Facial plast Surg
DOI: 10.1055/s-0039-3401805
Original Research
Thieme Medical Publishers 333 Seventh Avenue, New York, NY 10001, USA.

Merkel Cell Carcinoma of the Head and Neck Compared to Other Anatomical Sites in a Real-World Setting: Importance of Surgical Therapy for Facial Tumors

Michael C. Kirchberger*
1  Department of Dermatology, University Hospital Erlangen, Friedrich-Alexander-University Erlangen-Nürnberg (FAU), Erlangen, Germany
,
Markus V. Heppt*
2  Department of Dermatology and Allergy, Munich University Hospital (LMU), Munich, Germany
,
Gerold Schuler
1  Department of Dermatology, University Hospital Erlangen, Friedrich-Alexander-University Erlangen-Nürnberg (FAU), Erlangen, Germany
,
Carola Berking
2  Department of Dermatology and Allergy, Munich University Hospital (LMU), Munich, Germany
,
Lucie Heinzerling
1  Department of Dermatology, University Hospital Erlangen, Friedrich-Alexander-University Erlangen-Nürnberg (FAU), Erlangen, Germany
› Author Affiliations
Further Information

Publication History

Publication Date:
30 December 2019 (online)

Abstract

Merkel cell carcinoma (MCC) is a rare and aggressive neuroendocrine skin tumor with a high propensity for nodal involvement, local recurrence, and distant metastases. Up to 50% of MCC arises on head and neck (HN), which may impede oncological treatment due to insufficiently wide excisions and a lower rate of sentinel lymph node detection due to more complicated lymph drainage. Several studies have compared the clinical outcome of HN-MCC with those of non-head and neck (NHN) MCC yielding inconsistent results. This single-center, retrospective analysis compared the clinical outcome of 26 HN-MCC patients with 30 NHN-MCC patients. Overall survival (OS) and disease-free survival (DFS) were calculated with the Kaplan–Meier method assuming proportional hazards. The mean resection margins were 1.6 and 2.0 cm for the HN and NHN cohort, respectively. Local relapses were more frequently observed in patients with HN-MCC (19 vs. 10%). Patients with HN-MCC had a median OS of 4.3 years compared with 7.5 years in patients with NHN-MCC (p = 0.277). The median OS by tumor stage was 11, 3, 2, and 3 years in stage I, II, III, and IV disease, respectively (p = 0.009). The median DFS in HN-MCC was 10 years and not reached in the cohort with NHN-MCC patients (p = 0.939). Our data suggest a trend toward poorer outcomes of HN-MCC compared with NHN-MCC. Patients with MCC on the head and neck carry a higher risk for local relapse, requiring resolute surgical treatment also in facial localizations at early stages.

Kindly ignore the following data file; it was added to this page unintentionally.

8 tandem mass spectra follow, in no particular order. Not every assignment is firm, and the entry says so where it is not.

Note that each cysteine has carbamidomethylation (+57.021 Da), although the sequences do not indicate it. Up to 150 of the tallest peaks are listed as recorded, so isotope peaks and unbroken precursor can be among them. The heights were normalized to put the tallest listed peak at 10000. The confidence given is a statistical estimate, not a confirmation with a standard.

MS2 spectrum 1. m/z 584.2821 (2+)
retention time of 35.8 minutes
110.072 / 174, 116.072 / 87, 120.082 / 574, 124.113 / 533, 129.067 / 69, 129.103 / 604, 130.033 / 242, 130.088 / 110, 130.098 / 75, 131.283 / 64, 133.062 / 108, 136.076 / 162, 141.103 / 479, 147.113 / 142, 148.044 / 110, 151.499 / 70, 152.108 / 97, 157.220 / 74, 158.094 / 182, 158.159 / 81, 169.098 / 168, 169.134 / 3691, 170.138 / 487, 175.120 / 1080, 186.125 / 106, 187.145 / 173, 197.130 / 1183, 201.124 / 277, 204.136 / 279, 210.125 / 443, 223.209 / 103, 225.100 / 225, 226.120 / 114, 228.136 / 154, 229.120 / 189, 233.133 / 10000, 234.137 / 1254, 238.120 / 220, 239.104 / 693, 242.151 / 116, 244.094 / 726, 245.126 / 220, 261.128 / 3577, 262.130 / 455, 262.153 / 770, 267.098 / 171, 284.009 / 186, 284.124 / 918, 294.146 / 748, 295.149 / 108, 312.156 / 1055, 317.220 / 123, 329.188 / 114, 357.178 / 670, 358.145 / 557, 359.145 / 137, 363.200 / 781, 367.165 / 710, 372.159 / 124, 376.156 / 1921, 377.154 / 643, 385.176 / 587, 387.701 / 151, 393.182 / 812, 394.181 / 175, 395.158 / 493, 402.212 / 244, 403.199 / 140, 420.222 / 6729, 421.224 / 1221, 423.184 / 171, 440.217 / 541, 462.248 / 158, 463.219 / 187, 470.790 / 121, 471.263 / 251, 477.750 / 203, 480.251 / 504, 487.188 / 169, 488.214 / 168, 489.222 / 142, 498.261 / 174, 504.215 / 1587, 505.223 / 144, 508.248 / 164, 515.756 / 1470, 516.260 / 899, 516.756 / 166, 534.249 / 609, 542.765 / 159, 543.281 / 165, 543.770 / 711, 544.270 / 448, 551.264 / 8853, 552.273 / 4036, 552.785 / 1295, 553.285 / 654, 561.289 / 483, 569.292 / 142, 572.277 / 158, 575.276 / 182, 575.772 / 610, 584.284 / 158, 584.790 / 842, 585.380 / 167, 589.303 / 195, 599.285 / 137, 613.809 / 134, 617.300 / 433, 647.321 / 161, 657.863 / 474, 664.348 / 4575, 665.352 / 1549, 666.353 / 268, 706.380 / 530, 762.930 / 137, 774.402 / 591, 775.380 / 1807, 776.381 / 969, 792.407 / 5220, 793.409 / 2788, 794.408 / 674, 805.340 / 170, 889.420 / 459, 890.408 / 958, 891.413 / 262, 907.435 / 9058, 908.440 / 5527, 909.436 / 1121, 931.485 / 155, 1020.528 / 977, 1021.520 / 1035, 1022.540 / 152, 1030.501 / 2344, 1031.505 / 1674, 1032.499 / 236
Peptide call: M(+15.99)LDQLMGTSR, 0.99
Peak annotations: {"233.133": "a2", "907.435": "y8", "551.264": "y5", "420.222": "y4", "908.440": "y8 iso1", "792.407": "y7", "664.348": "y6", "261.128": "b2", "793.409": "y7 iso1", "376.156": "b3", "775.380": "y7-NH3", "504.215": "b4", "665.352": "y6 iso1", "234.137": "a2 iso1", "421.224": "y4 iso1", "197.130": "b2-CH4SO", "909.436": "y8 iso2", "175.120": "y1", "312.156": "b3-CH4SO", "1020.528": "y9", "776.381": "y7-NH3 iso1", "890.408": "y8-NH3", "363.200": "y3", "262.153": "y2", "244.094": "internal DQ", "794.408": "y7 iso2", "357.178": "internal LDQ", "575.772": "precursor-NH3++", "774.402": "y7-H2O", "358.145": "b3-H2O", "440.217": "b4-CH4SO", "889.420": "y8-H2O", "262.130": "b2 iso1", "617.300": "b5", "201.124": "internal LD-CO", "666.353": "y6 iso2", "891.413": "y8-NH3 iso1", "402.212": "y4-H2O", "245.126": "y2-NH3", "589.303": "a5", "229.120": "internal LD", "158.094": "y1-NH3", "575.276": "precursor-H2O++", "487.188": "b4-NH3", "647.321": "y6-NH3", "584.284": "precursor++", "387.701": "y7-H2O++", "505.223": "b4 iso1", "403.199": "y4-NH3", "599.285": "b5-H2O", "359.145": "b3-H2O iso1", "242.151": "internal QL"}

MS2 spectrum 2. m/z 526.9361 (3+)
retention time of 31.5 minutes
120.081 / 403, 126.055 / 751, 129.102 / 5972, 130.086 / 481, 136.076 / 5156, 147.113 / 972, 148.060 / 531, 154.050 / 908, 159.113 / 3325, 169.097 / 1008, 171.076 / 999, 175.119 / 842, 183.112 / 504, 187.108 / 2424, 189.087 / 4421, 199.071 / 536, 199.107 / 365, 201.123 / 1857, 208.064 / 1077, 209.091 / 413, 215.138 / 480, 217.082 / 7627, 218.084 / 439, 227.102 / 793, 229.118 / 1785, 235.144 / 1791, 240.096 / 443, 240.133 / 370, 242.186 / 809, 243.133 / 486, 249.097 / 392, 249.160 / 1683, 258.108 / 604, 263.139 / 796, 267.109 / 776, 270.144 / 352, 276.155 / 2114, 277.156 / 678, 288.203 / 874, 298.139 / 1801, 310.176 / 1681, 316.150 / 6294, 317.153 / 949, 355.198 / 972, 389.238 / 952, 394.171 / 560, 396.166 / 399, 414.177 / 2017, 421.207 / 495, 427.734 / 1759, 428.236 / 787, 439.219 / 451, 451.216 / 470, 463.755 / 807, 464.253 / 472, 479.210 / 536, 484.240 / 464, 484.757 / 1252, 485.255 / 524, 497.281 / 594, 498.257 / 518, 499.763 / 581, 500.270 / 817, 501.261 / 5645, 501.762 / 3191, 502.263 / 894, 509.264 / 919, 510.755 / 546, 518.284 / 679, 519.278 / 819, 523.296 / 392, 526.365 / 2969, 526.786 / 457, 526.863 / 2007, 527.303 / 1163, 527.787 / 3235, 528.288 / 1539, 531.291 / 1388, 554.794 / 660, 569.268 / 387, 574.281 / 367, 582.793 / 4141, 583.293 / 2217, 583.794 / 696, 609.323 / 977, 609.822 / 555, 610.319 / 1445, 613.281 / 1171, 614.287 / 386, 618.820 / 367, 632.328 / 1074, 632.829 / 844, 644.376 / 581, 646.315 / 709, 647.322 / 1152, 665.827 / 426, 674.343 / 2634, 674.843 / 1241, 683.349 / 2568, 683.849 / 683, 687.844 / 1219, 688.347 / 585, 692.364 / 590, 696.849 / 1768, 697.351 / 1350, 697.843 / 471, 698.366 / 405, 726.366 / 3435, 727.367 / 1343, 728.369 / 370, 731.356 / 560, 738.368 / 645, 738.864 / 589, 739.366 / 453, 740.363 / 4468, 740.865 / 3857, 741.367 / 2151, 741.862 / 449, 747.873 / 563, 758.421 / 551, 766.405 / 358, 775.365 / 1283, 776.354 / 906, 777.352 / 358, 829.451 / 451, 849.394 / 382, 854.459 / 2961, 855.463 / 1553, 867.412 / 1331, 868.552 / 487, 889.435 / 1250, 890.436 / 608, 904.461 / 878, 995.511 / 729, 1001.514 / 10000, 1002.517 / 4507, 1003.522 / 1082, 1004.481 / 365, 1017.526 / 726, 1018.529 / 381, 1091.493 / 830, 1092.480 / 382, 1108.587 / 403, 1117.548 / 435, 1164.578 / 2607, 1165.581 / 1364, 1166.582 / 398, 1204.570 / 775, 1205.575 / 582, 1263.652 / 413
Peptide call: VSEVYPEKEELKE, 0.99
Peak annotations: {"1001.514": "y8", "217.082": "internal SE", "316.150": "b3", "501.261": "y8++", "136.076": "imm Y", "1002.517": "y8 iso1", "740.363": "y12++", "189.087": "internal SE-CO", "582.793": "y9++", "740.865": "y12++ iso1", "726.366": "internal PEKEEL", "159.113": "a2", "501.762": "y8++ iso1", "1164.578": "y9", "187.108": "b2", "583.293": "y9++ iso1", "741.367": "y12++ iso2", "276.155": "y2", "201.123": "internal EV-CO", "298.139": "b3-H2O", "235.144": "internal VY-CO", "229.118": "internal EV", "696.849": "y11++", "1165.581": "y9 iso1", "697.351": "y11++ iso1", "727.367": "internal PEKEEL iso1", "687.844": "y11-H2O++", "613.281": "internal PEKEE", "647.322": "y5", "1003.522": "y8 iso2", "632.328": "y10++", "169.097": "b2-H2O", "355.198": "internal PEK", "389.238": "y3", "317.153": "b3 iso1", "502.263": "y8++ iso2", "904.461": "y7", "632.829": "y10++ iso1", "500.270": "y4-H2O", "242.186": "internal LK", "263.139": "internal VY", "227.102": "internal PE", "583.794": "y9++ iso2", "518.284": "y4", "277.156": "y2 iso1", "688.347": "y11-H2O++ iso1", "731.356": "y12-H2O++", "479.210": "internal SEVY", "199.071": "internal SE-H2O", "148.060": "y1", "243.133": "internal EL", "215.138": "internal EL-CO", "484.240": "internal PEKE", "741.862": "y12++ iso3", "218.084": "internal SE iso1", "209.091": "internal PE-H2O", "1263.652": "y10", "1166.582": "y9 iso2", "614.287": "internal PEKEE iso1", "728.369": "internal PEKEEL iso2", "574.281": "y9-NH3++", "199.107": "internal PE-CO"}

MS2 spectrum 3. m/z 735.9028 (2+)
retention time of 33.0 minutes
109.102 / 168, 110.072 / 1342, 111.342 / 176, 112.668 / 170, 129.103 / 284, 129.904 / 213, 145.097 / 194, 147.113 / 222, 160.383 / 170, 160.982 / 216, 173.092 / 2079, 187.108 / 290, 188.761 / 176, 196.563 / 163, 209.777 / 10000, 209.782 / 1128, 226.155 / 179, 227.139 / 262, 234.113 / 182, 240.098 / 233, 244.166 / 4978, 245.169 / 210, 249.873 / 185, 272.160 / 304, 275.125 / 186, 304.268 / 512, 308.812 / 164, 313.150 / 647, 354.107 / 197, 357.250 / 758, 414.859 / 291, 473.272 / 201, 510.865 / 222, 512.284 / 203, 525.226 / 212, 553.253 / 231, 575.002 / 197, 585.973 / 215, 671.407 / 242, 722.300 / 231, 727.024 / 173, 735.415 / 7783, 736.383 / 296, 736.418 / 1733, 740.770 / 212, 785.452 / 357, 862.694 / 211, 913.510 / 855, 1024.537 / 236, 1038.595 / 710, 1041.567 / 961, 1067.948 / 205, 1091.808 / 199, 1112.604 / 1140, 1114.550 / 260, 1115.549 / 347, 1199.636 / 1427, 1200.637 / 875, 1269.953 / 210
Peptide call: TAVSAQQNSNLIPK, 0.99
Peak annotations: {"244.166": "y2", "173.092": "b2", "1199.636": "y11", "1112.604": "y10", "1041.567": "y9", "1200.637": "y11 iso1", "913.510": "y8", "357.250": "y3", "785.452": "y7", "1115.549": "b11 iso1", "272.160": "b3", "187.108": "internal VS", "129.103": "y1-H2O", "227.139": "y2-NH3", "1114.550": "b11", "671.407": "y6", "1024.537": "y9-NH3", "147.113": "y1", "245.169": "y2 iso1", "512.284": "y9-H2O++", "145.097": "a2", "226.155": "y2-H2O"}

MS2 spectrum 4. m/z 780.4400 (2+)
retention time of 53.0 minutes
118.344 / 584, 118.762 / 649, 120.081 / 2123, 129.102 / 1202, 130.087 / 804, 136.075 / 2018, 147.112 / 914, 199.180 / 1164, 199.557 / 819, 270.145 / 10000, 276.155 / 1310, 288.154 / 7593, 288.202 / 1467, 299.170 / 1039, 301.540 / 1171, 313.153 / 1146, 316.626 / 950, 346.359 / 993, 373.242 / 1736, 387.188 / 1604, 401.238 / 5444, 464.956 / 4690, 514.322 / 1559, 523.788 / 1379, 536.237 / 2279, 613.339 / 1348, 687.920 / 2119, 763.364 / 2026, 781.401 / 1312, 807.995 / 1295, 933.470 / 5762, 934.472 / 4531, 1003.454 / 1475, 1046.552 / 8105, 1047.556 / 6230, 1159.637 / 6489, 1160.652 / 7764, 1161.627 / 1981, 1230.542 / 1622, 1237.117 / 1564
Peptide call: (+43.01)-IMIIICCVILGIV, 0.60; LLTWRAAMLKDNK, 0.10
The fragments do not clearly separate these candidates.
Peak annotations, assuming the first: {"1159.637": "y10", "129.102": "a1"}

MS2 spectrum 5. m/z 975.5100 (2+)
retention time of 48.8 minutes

* Both authors contributed equally to the manuscript.